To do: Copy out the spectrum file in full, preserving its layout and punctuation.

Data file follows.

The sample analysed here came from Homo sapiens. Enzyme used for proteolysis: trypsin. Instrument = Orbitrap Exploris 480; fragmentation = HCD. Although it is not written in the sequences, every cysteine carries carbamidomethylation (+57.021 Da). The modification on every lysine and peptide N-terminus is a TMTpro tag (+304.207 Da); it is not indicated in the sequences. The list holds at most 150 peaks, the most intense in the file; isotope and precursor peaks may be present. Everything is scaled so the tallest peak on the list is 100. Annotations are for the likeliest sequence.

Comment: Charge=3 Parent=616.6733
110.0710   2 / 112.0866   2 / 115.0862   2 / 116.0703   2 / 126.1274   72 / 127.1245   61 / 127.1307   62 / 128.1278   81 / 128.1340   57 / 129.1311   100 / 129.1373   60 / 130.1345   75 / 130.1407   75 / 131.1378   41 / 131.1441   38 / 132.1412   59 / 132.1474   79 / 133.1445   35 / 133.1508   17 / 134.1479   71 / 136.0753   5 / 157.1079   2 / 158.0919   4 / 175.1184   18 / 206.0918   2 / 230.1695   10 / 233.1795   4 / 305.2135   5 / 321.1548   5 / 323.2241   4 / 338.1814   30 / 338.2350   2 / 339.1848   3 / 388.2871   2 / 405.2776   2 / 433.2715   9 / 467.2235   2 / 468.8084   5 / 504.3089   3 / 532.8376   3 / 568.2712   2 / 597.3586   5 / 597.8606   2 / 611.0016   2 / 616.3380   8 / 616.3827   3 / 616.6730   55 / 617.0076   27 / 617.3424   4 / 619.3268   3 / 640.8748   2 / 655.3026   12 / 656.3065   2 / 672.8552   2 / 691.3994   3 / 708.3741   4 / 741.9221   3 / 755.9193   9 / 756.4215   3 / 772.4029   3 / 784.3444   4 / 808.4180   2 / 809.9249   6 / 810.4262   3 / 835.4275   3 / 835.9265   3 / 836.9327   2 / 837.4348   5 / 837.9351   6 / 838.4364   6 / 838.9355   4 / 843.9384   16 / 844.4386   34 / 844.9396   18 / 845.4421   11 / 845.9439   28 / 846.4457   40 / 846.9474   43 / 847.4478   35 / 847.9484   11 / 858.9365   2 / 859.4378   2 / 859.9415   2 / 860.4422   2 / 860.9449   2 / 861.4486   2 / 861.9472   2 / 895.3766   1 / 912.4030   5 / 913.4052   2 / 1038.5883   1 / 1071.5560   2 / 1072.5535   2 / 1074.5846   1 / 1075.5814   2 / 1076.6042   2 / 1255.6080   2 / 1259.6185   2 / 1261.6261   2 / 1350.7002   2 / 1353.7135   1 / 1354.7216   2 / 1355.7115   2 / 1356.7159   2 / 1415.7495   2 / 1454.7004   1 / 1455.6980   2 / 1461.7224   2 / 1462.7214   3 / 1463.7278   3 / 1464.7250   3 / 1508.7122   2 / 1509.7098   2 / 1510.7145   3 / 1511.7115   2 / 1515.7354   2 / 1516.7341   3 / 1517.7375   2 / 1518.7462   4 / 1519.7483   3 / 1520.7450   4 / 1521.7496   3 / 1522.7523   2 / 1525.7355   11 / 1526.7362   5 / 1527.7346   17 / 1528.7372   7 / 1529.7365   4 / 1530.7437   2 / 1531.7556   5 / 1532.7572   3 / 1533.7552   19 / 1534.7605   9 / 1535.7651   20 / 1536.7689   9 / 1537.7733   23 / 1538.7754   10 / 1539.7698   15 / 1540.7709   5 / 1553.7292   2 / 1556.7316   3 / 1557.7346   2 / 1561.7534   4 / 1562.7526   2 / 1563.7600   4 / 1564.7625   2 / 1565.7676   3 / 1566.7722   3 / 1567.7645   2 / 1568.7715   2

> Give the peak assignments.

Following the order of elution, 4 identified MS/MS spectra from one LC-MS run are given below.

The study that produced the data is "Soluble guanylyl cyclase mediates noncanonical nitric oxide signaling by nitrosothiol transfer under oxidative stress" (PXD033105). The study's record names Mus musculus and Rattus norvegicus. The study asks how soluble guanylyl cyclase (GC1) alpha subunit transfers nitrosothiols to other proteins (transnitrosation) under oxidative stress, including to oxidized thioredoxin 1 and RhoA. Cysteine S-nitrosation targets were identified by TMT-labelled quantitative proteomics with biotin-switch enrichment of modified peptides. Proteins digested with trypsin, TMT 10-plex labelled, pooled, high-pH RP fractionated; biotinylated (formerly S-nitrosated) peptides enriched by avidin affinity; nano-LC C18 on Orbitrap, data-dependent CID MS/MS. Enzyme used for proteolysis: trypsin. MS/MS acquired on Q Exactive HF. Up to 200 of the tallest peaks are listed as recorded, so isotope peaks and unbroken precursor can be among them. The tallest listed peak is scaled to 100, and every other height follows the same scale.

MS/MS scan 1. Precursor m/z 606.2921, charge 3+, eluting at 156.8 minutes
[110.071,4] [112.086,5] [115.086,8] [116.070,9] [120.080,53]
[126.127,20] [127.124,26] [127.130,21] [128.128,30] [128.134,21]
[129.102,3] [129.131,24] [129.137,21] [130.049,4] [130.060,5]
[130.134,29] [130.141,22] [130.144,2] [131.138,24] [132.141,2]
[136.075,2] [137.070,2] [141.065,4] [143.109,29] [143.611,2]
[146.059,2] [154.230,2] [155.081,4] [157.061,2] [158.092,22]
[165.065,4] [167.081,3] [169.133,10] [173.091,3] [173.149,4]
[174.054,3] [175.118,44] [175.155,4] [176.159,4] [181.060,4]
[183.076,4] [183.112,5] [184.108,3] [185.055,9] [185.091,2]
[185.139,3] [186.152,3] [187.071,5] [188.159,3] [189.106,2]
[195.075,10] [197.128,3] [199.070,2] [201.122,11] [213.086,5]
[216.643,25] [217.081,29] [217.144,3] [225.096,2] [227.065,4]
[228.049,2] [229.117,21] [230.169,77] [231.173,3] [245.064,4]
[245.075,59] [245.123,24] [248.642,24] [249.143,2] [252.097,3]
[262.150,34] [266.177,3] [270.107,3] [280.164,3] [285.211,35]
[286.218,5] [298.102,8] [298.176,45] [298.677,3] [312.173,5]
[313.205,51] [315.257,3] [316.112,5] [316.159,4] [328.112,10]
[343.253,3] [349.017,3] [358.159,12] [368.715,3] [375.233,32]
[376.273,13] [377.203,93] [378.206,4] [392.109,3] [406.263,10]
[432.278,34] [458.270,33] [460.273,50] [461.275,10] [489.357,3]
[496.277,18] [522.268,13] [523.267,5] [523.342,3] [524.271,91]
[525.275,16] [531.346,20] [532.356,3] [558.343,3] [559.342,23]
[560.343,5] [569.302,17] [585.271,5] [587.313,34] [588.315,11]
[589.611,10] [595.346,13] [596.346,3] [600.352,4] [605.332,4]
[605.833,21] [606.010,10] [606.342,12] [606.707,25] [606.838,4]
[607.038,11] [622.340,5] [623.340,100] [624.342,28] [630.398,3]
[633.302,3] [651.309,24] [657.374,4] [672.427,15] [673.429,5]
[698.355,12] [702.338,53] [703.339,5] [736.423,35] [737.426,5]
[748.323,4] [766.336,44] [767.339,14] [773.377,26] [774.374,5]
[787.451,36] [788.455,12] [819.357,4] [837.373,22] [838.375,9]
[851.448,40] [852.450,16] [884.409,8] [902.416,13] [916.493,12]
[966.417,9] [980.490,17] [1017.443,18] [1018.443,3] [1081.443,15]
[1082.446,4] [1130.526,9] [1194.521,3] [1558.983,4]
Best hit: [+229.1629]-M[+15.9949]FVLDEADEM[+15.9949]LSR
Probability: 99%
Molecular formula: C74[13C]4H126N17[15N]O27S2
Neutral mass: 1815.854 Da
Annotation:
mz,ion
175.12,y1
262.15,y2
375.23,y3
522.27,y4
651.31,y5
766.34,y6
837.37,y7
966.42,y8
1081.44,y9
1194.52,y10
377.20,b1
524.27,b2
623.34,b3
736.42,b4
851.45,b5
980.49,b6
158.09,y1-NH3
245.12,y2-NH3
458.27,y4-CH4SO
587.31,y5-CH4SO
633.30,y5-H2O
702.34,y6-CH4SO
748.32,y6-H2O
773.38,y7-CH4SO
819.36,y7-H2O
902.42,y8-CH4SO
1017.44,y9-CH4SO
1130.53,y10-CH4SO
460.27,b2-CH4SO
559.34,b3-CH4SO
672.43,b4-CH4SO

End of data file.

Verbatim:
The sample analysed here came from Homo sapiens. Enzyme used for proteolysis: trypsin. Instrument = Orbitrap Exploris 480; fragmentation = HCD. Although it is not written in the sequences, every cysteine carries carbamidomethylation (+57.021 Da). The modification on every lysine and peptide N-terminus is a TMTpro tag (+304.207 Da); it is not indicated in the sequences. The list holds at most 150 peaks, the most intense in the file; isotope and precursor peaks may be present. Everything is scaled so the tallest peak on the list is 100. Annotations are for the likeliest sequence.

Comment: Charge=3 Parent=616.6733
110.0710   2 / 112.0866   2 / 115.0862   2 / 116.0703   2 / 126.1274   72 / 127.1245   61 / 127.1307   62 / 128.1278   81 / 128.1340   57 / 129.1311   100 / 129.1373   60 / 130.1345   75 / 130.1407   75 / 131.1378   41 / 131.1441   38 / 132.1412   59 / 132.1474   79 / 133.1445   35 / 133.1508   17 / 134.1479   71 / 136.0753   5 / 157.1079   2 / 158.0919   4 / 175.1184   18 / 206.0918   2 / 230.1695   10 / 233.1795   4 / 305.2135   5 / 321.1548   5 / 323.2241   4 / 338.1814   30 / 338.2350   2 / 339.1848   3 / 388.2871   2 / 405.2776   2 / 433.2715   9 / 467.2235   2 / 468.8084   5 / 504.3089   3 / 532.8376   3 / 568.2712   2 / 597.3586   5 / 597.8606   2 / 611.0016   2 / 616.3380   8 / 616.3827   3 / 616.6730   55 / 617.0076   27 / 617.3424   4 / 619.3268   3 / 640.8748   2 / 655.3026   12 / 656.3065   2 / 672.8552   2 / 691.3994   3 / 708.3741   4 / 741.9221   3 / 755.9193   9 / 756.4215   3 / 772.4029   3 / 784.3444   4 / 808.4180   2 / 809.9249   6 / 810.4262   3 / 835.4275   3 / 835.9265   3 / 836.9327   2 / 837.4348   5 / 837.9351   6 / 838.4364   6 / 838.9355   4 / 843.9384   16 / 844.4386   34 / 844.9396   18 / 845.4421   11 / 845.9439   28 / 846.4457   40 / 846.9474   43 / 847.4478   35 / 847.9484   11 / 858.9365   2 / 859.4378   2 / 859.9415   2 / 860.4422   2 / 860.9449   2 / 861.4486   2 / 861.9472   2 / 895.3766   1 / 912.4030   5 / 913.4052   2 / 1038.5883   1 / 1071.5560   2 / 1072.5535   2 / 1074.5846   1 / 1075.5814   2 / 1076.6042   2 / 1255.6080   2 / 1259.6185   2 / 1261.6261   2 / 1350.7002   2 / 1353.7135   1 / 1354.7216   2 / 1355.7115   2 / 1356.7159   2 / 1415.7495   2 / 1454.7004   1 / 1455.6980   2 / 1461.7224   2 / 1462.7214   3 / 1463.7278   3 / 1464.7250   3 / 1508.7122   2 / 1509.7098   2 / 1510.7145   3 / 1511.7115   2 / 1515.7354   2 / 1516.7341   3 / 1517.7375   2 / 1518.7462   4 / 1519.7483   3 / 1520.7450   4 / 1521.7496   3 / 1522.7523   2 / 1525.7355   11 / 1526.7362   5 / 1527.7346   17 / 1528.7372   7 / 1529.7365   4 / 1530.7437   2 / 1531.7556   5 / 1532.7572   3 / 1533.7552   19 / 1534.7605   9 / 1535.7651   20 / 1536.7689   9 / 1537.7733   23 / 1538.7754   10 / 1539.7698   15 / 1540.7709   5 / 1553.7292   2 / 1556.7316   3 / 1557.7346   2 / 1561.7534   4 / 1562.7526   2 / 1563.7600   4 / 1564.7625   2 / 1565.7676   3 / 1566.7722   3 / 1567.7645   2 / 1568.7715   2

> Give the peak assignments.

Following the order of elution, 4 identified MS/MS spectra from one LC-MS run are given below.

The study that produced the data is "Soluble guanylyl cyclase mediates noncanonical nitric oxide signaling by nitrosothiol transfer under oxidative stress" (PXD033105). The study's record names Mus musculus and Rattus norvegicus. The study asks how soluble guanylyl cyclase (GC1) alpha subunit transfers nitrosothiols to other proteins (transnitrosation) under oxidative stress, including to oxidized thioredoxin 1 and RhoA. Cysteine S-nitrosation targets were identified by TMT-labelled quantitative proteomics with biotin-switch enrichment of modified peptides. Proteins digested with trypsin, TMT 10-plex labelled, pooled, high-pH RP fractionated; biotinylated (formerly S-nitrosated) peptides enriched by avidin affinity; nano-LC C18 on Orbitrap, data-dependent CID MS/MS. Enzyme used for proteolysis: trypsin. MS/MS acquired on Q Exactive HF. Up to 200 of the tallest peaks are listed as recorded, so isotope peaks and unbroken precursor can be among them. The tallest listed peak is scaled to 100, and every other height follows the same scale.

MS/MS scan 1. Precursor m/z 606.2921, charge 3+, eluting at 156.8 minutes
[110.071,4] [112.086,5] [115.086,8] [116.070,9] [120.080,53]
[126.127,20] [127.124,26] [127.130,21] [128.128,30] [128.134,21]
[129.102,3] [129.131,24] [129.137,21] [130.049,4] [130.060,5]
[130.134,29] [130.141,22] [130.144,2] [131.138,24] [132.141,2]
[136.075,2] [137.070,2] [141.065,4] [143.109,29] [143.611,2]
[146.059,2] [154.230,2] [155.081,4] [157.061,2] [158.092,22]
[165.065,4] [167.081,3] [169.133,10] [173.091,3] [173.149,4]
[174.054,3] [175.118,44] [175.155,4] [176.159,4] [181.060,4]
[183.076,4] [183.112,5] [184.108,3] [185.055,9] [185.091,2]
[185.139,3] [186.152,3] [187.071,5] [188.159,3] [189.106,2]
[195.075,10] [197.128,3] [199.070,2] [201.122,11] [213.086,5]
[216.643,25] [217.081,29] [217.144,3] [225.096,2] [227.065,4]
[228.049,2] [229.117,21] [230.169,77] [231.173,3] [245.064,4]
[245.075,59] [245.123,24] [248.642,24] [249.143,2] [252.097,3]
[262.150,34] [266.177,3] [270.107,3] [280.164,3] [285.211,35]
[286.218,5] [298.102,8] [298.176,45] [298.677,3] [312.173,5]
[313.205,51] [315.257,3] [316.112,5] [316.159,4] [328.112,10]
[343.253,3] [349.017,3] [358.159,12] [368.715,3] [375.233,32]
[376.273,13] [377.203,93] [378.206,4] [392.109,3] [406.263,10]
[432.278,34] [458.270,33] [460.273,50] [461.275,10] [489.357,3]
[496.277,18] [522.268,13] [523.267,5] [523.342,3] [524.271,91]
[525.275,16] [531.346,20] [532.356,3] [558.343,3] [559.342,23]
[560.343,5] [569.302,17] [585.271,5] [587.313,34] [588.315,11]
[589.611,10] [595.346,13] [596.346,3] [600.352,4] [605.332,4]
[605.833,21] [606.010,10] [606.342,12] [606.707,25] [606.838,4]
[607.038,11] [622.340,5] [623.340,100] [624.342,28] [630.398,3]
[633.302,3] [651.309,24] [657.374,4] [672.427,15] [673.429,5]
[698.355,12] [702.338,53] [703.339,5] [736.423,35] [737.426,5]
[748.323,4] [766.336,44] [767.339,14] [773.377,26] [774.374,5]
[787.451,36] [788.455,12] [819.357,4] [837.373,22] [838.375,9]
[851.448,40] [852.450,16] [884.409,8] [902.416,13] [916.493,12]
[966.417,9] [980.490,17] [1017.443,18] [1018.443,3] [1081.443,15]
[1082.446,4] [1130.526,9] [1194.521,3] [1558.983,4]
Best hit: [+229.1629]-M[+15.9949]FVLDEADEM[+15.9949]LSR
Probability: 99%
Molecular formula: C74[13C]4H126N17[15N]O27S2
Neutral mass: 1815.854 Da
Annotation:
mz,ion
175.12,y1
262.15,y2
375.23,y3
522.27,y4
651.31,y5
766.34,y6
837.37,y7
966.42,y8
1081.44,y9
1194.52,y10
377.20,b1
524.27,b2
623.34,b3
736.42,b4
851.45,b5
980.49,b6
158.09,y1-NH3
245.12,y2-NH3
458.27,y4-CH4SO
587.31,y5-CH4SO
633.30,y5-H2O
702.34,y6-CH4SO
748.32,y6-H2O
773.38,y7-CH4SO
819.36,y7-H2O
902.42,y8-CH4SO
1017.44,y9-CH4SO
1130.53,y10-CH4SO
460.27,b2-CH4SO
559.34,b3-CH4SO
672.43,b4-CH4SO